An Open Letter

An Open Letter to All Department of Justice Lawyers

Like you, I was a Department of Justice lawyer.  I also served as a Special Assistant United States Attorney.  I understand the demands and pressure of the job, and the pride you feel in representing the United States.  My question is:

Why are you still working there?

No matter what state you come from, you are bound by an ethical rule of professional conduct that requires that you exercise independent professional judgment.  In other words, you are not allowed to say “Because my client (or employer) told me to do this.”  For example, California Rule of Professional Conduct 3-200(C) permits you to resign if your client:

(b) seeks to pursue an illegal course of conduct, or

(c) insists that the member pursue a course of conduct that is illegal .  .  .  .

(e) insists, in a matter not pending before a tribunal, that the member engage in conduct that is contrary to the judgment and advice of the member

The ABA Model Rules of Professional Conduct provides in Rule 3.1 that:

“A lawyer shall not bring or defend a proceeding, or assert or controvert an issue therein, unless there is a basis in law and fact for doing so that is not frivolous, which includes a good faith argument for an extension, modification or reversal of existing law.”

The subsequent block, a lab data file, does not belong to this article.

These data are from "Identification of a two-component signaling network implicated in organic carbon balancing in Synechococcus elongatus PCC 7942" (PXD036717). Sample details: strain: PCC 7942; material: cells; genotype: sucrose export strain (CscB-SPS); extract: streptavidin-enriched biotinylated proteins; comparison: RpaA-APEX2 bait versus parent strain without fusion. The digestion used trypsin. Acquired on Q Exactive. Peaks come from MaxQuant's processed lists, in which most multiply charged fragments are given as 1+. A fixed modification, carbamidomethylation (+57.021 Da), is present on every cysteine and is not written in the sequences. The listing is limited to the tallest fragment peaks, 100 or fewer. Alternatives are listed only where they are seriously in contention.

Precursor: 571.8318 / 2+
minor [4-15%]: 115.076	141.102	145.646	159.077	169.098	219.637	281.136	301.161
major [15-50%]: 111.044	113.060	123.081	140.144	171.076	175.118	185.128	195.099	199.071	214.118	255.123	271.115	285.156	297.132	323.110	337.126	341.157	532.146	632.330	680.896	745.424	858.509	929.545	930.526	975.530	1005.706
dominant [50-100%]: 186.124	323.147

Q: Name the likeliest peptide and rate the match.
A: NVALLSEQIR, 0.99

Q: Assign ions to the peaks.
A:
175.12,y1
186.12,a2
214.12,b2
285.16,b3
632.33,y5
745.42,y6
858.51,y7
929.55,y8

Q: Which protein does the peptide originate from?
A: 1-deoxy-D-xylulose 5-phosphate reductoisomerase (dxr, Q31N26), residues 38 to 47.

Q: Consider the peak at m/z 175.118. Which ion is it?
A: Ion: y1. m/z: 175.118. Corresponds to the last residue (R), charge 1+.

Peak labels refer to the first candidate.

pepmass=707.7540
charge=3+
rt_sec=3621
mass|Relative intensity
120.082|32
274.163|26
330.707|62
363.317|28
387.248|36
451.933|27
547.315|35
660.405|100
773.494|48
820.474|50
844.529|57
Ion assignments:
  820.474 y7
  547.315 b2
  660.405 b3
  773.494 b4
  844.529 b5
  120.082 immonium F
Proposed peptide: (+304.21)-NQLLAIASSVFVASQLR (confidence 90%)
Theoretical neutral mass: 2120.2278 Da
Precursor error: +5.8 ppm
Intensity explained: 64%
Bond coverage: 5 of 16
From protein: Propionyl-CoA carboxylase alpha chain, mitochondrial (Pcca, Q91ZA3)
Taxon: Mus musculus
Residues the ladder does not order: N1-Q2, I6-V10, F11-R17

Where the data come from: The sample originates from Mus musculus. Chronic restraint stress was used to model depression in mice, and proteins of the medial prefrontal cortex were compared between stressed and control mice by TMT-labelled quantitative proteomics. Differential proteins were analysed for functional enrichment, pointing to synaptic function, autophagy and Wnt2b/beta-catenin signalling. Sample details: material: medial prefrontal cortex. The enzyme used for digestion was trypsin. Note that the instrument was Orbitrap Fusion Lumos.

On Friday, January 27, 2017, Donald Trump signed an Executive Order regarding immigrants and refugees from certain Muslim-majority countries.  The Executive Order was immediately challenged in a number of jurisdictions.  On Saturday, January 28, United States District Judge Ann Donnelly of the Eastern District of New York enjoined certain provisions of the Executive Order after finding that the petitioners had a strong likelihood of success in establishing that the Order violated the Due Process and Equal Protection guarantees of the United States Constitution.  On Monday, January 30, 2017, Donald Trump fired Sally Yates, the Acting Attorney General, after she stated publically that she was not convinced that the Executive Order was lawful.

From this day forward if you stay with the Department of Justice you own that Executive Order.  

A copy of this letter is available here.

`© Robert Rose 2015